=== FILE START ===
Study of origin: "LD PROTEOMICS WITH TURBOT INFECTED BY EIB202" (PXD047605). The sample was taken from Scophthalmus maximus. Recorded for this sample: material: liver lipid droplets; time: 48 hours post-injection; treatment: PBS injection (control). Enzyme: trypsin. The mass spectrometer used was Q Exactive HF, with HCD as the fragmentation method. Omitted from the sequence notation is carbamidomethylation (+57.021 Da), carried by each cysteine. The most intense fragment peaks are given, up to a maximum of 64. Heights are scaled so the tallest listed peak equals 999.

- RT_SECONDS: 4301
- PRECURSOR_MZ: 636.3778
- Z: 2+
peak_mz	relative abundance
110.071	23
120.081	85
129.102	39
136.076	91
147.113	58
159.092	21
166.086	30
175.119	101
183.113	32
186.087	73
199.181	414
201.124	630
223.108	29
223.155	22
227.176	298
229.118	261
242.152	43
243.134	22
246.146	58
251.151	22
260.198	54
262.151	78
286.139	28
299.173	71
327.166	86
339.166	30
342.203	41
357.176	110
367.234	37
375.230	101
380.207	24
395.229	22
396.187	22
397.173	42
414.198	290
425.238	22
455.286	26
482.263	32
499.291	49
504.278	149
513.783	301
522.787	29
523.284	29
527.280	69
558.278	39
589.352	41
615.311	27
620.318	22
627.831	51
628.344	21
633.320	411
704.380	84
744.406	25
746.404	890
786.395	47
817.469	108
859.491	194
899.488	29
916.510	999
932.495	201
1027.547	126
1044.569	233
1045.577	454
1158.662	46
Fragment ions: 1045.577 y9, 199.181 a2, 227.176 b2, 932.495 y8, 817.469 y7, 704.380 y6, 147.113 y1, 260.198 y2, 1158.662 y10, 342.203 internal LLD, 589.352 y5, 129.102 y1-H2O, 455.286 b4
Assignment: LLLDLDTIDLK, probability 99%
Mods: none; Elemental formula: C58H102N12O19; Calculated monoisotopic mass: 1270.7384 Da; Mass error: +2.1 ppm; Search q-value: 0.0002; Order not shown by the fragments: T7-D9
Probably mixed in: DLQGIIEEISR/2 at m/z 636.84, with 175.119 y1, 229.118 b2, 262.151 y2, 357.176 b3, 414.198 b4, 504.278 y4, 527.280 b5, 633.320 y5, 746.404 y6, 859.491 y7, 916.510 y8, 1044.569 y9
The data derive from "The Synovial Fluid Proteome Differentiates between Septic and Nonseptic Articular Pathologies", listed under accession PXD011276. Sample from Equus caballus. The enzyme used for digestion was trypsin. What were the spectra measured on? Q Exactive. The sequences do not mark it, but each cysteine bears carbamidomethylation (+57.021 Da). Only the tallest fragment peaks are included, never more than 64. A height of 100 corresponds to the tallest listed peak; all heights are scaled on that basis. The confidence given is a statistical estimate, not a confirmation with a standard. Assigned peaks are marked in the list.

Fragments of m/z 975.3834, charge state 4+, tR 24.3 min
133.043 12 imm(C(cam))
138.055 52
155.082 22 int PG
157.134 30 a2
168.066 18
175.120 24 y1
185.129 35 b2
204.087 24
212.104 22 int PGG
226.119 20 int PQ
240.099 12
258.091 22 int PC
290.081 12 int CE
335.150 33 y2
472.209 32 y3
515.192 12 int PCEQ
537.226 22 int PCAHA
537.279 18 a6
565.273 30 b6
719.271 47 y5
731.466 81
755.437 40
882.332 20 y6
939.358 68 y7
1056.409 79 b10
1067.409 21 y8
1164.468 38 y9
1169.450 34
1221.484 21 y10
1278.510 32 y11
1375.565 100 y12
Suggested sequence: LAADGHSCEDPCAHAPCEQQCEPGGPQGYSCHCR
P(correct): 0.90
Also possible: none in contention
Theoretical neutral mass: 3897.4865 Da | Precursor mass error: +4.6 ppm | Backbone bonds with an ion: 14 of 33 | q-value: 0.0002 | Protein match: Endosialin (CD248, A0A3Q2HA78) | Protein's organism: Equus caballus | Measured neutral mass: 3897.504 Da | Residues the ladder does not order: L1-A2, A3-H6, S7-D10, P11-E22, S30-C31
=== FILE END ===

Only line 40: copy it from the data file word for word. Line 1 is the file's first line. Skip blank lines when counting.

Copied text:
414.198	290